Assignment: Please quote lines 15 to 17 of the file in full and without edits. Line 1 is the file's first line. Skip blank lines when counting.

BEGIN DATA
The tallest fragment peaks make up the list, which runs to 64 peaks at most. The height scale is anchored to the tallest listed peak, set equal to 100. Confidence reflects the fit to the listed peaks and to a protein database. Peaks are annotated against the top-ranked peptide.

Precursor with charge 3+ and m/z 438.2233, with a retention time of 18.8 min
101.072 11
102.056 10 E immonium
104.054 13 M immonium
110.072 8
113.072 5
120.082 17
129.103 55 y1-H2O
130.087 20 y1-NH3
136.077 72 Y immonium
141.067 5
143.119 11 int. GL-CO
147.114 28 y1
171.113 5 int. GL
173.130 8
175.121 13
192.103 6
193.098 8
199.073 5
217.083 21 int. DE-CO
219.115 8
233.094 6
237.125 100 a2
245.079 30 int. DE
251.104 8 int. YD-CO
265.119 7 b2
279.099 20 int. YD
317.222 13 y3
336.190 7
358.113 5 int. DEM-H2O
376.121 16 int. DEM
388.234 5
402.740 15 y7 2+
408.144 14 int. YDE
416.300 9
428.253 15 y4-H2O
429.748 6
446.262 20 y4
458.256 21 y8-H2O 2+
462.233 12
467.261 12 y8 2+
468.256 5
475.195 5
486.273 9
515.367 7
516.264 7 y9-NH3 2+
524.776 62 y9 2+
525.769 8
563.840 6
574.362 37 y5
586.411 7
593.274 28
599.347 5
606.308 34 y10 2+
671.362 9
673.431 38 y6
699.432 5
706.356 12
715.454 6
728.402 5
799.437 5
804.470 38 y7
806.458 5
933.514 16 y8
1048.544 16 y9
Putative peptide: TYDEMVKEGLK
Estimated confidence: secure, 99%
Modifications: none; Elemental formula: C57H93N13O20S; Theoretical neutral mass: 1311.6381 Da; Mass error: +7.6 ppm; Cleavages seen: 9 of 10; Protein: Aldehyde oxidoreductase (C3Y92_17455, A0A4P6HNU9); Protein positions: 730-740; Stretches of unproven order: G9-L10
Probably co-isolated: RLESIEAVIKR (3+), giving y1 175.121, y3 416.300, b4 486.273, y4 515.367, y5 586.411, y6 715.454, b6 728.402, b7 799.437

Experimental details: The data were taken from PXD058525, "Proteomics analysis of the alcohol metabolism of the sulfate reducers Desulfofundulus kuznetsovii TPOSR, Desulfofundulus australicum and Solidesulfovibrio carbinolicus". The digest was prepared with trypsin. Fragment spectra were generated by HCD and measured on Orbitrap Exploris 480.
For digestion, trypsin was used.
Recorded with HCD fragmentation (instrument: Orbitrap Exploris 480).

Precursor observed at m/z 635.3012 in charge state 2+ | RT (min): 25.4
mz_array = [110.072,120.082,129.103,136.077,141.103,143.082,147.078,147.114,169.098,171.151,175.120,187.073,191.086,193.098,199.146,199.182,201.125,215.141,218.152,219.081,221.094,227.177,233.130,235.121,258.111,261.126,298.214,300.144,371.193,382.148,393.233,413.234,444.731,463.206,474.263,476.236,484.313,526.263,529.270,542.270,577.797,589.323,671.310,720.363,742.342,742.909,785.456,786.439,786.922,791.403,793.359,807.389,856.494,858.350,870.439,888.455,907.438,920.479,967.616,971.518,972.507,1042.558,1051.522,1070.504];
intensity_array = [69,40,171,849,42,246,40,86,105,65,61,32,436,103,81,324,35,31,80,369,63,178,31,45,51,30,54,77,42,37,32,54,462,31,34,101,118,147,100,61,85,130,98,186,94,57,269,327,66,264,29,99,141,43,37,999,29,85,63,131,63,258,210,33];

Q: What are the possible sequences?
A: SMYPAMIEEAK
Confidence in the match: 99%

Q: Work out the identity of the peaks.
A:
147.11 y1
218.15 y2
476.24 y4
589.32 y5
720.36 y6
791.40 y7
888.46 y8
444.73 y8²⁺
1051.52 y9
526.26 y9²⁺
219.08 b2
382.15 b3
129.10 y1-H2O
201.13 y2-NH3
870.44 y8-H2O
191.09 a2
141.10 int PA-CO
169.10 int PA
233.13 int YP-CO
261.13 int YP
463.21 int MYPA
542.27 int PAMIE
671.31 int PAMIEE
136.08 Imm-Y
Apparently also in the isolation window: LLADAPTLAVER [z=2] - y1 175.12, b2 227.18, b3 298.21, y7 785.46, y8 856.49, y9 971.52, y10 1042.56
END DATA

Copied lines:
171.113 5 int. GL
173.130 8
175.121 13